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no where meddles with the Civil Rights Serm. of Government, but only bids us be obes, i dient to the higher Powers, without determining the higher Powers in any other Sense than the Powers in Being; which one might reasonably expect itshould do, had it intended to have them appointed not according to the different Constitutions of different Nations, but according to some other Rule.

But to proceed: Should the Gospel make void the Law, if would not only make void itself, as going contrary to its own Rule, but it would also make void the great Law of Nature ; and so cut off likewise the only Rule of the Gentiles, by abrogating that Law, which God gave both Fews and Gentiles, to enable them to diftinguish between Right and Wrong. And what sort of Religion must that be, that tends to destroy human Nature, and rafe out all Footsteps of Good and Evil ? Not that which comes from above certainly; and yet it must be the Religion of those who make void the Law thro' Faith. Twere much better after this Rate to be


SERM. left to a State of Nature, than to be cheated
na out of our Morality under the Pretence of

a higher Dispensation. What would so-
crates or Plato think of that Religion, that
fhuts out all good Actions, and provides
nothing in their Stead, but a bare Assent
of the Mind to a certain Set of Propofi-
tions, without being any further concerned
about them. If the Gospel-Freedom were
a Liberty not from the Bondage of the
Law, but of doing what is right in our
own Eyes, it would be such a Dispensa-
tion, as no good Man would think it worth
his while to trouble himself about, or to
exchange his Morality for : It being a.
Dispensation only to remove us from one
Bondage to another, from the Bondage of
the Law to the Bondage of Sin. A Reli-
gion, thus built upon a Defect of Moral
Goodness, has no Foundation in Nature,
or Reason to support it.
· II. Having proved that the Gospel does
not make void the Law, I come now,
Secondly, to prove, that it confirms and ·
establishes it.
: Our bleffed Saviour tells the Jews, who


thought He came into the World to be a SERM. temporal Prince; and therefore entertained VII. little else in their• Minds but Pride and Ambition, grounded upon their Expectations of a conquering Messiah, who should free them from the Bondage of the Roman Yoke, and make them Masters of the World, (which Thoughts must have been founded upon a Supposition, that they were to be dispensed with, as to their obligation to the Duties of the Moral Law) I say he tells them, in order to root out all Thoughts of that kind, that He was not come to destroy the Law and the Prophet sy but to fulfil them.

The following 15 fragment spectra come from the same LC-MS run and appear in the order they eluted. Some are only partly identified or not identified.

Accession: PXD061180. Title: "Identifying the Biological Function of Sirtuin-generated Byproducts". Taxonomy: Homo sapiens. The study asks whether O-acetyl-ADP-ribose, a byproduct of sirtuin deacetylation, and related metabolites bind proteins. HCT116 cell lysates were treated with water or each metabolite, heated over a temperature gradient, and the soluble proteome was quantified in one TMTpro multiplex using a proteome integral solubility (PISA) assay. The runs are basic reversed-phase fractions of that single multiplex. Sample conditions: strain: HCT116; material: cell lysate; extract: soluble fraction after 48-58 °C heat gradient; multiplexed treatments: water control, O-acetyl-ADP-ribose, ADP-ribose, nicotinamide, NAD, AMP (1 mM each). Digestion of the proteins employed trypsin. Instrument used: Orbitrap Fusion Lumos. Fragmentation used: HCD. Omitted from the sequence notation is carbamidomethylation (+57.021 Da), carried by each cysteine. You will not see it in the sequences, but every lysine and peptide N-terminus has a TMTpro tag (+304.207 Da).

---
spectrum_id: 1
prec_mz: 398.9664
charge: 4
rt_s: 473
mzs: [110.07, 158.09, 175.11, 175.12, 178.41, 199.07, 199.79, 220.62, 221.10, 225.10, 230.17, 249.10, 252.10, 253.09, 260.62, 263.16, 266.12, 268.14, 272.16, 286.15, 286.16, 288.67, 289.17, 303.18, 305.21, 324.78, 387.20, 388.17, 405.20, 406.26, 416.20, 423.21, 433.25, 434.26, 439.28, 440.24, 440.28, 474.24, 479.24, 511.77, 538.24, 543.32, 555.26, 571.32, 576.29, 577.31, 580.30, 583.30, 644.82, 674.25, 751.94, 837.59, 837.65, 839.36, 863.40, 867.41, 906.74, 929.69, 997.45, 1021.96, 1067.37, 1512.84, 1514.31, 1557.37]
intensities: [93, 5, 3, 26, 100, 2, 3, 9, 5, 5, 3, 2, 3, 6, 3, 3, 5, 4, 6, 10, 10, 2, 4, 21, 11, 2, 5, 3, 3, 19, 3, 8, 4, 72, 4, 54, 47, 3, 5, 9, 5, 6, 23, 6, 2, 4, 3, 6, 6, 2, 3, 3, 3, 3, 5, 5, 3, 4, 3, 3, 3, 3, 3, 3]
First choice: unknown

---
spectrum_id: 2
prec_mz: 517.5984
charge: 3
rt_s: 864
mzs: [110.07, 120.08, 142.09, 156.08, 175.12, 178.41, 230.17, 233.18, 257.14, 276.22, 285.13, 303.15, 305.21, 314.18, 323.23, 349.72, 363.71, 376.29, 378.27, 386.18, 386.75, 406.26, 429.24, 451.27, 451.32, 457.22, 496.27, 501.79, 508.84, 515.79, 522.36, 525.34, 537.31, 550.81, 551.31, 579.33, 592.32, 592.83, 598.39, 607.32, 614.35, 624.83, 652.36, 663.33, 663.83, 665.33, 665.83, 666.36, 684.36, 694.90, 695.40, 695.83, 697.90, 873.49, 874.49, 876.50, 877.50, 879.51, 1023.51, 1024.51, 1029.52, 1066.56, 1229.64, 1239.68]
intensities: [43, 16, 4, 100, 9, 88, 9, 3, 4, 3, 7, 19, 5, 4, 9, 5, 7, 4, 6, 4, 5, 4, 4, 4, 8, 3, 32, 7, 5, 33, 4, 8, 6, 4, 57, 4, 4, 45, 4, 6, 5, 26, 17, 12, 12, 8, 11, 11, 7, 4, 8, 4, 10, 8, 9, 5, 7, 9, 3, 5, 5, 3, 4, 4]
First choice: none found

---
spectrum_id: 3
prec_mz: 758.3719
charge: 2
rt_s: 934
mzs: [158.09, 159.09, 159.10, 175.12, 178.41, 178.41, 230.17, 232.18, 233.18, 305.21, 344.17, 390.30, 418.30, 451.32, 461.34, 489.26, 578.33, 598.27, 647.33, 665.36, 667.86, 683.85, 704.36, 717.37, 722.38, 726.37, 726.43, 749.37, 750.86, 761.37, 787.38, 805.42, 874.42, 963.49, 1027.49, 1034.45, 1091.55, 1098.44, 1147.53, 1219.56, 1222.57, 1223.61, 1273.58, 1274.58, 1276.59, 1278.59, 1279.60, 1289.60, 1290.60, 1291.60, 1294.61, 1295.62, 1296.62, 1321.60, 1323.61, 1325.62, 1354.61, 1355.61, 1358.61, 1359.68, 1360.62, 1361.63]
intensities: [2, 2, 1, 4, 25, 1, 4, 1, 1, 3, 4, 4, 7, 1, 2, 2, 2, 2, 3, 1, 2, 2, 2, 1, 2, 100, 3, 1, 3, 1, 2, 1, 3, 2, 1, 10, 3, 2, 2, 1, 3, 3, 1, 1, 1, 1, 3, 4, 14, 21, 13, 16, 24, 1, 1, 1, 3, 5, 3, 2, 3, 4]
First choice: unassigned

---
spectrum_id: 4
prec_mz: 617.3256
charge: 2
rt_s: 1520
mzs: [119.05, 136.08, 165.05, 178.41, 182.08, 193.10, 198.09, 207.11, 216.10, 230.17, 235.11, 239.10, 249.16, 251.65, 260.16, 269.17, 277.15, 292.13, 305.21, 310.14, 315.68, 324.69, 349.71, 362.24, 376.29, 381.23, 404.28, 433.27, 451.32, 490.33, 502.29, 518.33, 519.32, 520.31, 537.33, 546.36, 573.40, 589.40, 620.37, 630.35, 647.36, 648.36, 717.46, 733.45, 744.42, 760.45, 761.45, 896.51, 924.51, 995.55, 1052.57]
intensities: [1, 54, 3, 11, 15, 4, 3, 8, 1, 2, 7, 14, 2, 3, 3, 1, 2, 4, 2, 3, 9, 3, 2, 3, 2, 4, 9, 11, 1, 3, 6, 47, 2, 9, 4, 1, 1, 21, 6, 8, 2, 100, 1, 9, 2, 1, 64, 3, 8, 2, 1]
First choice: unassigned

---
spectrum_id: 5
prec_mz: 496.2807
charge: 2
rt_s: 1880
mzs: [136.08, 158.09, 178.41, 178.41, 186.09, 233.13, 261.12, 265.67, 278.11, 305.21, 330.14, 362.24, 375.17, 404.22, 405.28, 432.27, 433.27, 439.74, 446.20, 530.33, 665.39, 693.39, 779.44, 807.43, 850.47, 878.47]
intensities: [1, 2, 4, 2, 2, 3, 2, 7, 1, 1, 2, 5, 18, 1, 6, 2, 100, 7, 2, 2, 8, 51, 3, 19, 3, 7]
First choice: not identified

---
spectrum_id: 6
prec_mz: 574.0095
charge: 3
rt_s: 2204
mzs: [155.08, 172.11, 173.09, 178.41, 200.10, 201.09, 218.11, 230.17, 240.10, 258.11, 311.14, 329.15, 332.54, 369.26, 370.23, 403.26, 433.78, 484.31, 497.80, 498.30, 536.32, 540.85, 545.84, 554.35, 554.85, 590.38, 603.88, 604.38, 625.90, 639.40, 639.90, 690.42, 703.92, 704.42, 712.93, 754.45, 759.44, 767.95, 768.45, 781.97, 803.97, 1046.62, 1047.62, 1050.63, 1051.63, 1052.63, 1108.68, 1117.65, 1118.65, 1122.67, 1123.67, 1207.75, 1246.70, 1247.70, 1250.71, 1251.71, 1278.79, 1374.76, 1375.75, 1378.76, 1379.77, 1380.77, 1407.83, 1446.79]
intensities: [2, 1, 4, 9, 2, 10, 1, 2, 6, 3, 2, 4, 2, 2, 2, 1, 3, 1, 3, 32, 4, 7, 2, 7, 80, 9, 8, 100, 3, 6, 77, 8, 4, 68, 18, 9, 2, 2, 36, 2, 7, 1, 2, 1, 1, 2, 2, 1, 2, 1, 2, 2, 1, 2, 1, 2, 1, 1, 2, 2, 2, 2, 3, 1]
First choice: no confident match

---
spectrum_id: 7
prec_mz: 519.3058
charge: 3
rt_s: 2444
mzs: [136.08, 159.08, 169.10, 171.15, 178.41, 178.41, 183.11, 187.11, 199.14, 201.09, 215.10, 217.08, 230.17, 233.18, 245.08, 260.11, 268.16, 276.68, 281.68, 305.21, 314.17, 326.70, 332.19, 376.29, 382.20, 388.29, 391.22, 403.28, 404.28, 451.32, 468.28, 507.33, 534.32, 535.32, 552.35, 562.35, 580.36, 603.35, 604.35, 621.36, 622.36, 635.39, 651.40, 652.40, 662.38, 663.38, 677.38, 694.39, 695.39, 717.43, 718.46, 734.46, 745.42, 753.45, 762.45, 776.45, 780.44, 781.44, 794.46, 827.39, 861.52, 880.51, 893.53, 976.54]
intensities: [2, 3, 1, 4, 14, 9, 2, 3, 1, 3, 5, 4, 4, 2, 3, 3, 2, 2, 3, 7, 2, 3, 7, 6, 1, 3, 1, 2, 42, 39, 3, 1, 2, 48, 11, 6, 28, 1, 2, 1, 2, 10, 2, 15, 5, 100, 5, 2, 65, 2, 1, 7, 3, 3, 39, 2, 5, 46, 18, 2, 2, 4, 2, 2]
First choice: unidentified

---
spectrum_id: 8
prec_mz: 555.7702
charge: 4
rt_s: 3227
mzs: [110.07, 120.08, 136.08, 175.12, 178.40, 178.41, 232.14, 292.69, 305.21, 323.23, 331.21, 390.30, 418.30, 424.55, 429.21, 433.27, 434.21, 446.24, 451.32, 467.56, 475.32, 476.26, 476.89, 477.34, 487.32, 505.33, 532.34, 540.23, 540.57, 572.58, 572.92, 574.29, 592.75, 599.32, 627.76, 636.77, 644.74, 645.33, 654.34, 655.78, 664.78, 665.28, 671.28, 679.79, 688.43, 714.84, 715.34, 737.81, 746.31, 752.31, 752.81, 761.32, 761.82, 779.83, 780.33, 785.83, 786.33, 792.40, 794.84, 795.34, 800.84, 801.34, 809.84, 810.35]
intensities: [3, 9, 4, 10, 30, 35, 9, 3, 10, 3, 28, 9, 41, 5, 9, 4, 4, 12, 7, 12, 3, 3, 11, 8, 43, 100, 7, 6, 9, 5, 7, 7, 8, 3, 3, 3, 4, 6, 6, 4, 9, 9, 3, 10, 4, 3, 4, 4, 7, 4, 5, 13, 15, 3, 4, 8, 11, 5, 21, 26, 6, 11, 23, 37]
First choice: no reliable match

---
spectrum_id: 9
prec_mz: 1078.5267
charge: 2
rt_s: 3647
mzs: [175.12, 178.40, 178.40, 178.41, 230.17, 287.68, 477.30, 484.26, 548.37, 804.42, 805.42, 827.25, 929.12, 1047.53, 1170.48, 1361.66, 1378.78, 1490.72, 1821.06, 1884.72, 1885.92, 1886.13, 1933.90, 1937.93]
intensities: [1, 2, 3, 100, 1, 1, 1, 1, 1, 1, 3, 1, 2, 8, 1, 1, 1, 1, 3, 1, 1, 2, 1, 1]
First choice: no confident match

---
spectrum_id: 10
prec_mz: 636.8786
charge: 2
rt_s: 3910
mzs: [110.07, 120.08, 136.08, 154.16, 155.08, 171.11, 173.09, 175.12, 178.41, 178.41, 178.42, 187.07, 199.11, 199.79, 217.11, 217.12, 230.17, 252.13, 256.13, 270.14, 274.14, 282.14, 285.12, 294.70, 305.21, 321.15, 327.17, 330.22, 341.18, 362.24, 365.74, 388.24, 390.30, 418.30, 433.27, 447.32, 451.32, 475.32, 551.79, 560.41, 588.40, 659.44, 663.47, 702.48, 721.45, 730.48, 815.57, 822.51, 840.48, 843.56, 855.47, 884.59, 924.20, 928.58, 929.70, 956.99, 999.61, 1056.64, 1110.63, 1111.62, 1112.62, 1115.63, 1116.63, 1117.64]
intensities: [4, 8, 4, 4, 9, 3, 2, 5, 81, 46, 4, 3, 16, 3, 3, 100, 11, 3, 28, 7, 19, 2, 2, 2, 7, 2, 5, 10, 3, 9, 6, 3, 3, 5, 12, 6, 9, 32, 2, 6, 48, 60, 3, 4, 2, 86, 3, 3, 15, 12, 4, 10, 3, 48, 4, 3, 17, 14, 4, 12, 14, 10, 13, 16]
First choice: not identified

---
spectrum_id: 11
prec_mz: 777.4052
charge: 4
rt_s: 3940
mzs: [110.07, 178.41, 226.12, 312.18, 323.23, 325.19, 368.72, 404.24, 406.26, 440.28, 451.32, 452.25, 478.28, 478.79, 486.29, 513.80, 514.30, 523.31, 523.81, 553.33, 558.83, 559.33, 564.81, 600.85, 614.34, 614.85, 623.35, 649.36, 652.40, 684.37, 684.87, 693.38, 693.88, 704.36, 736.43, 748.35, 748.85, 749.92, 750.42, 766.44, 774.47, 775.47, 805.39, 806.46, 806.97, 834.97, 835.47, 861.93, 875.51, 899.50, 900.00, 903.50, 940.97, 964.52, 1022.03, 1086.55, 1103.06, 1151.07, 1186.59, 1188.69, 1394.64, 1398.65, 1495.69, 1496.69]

Our Saviour was so great an Encourager of the Moral Law, that almost every thing he said had a Tendency to advance it, but not in the least to exclude, or make it void. If under the Gospel-Dispensation the Law is not only preserved entire, but improved, and carried to a greater Height, and made more perfect than it was before; if the Gospel takes off the thin Cloathing of the Letter, and explains it in a Sense more worthy the Divine Legislator, and more agreeable even to it self, than the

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. VII.

Serm. Interpretations of the Jewish Doctors

would admit of, then it is plain, that the
Gospel does not only not make void the
Law, but establish and confirm it. It
comes not to us indeed, like Bernice and
Agrippa, in great Pomp and Magnificence,
as before; but when we have examined
what Improvements the Gospel has made
upon it, we shall see it in the more beauti-
ful Garments of Holiness and Purity.
· In the first Commandment, the Jews are
taught to have the Lord for their God, and
to have none other besides Him. The
Gospel teaches us the same, but adds migh-
tily to it, by informing us, that the put-
ting too great a Value upon the things of
this Life is a having other Gods besides
Him; and therefore the giving up our
felves to the Love of Riches is called the
serving of Mammon, which we can't do,
and obey God at the fame time, because
it is a putting that Trust in Mammon,
that is due only to the true God; and is
as much a setting up of other Gods, as
that was, when the Israelites worshipped
Baalim and Ashtaroth, and the Gods of
: : .'! .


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Aram and Sidon Hence it is, that the SERM,

e VII. Apostle calls Covetousness, Idolatry. w

The Second Commandment teaches them what they are to observe, as to the Manner of worshipping God ; that they should not do it under any Representation whatsoever. This too is much improved by the Gospel, which teaches us that it must not be done in a ritual figurative Manner, which after all was the greatest Pitch of Worship they could attain to under the Law, but in Spirit, and in Truth; and gives us a clearer Notion of the Divine Being, and of his wonderful Love to his Creatures, discovered in the furprizing Method of our Redemption.

The Third Commandment teaches them not to take the Name of the Lord their God in vain; and is much established and improved by the Gospel, when it. teaches us, not only not to take the Name of God in vain by fwearing falsely by him, but that in our ordinary Communication we should not swear at all; nay we are not fo much as to swear by Heaven, for it is God's Throne, nor by the Earth, for it is his Footstool. And we are further told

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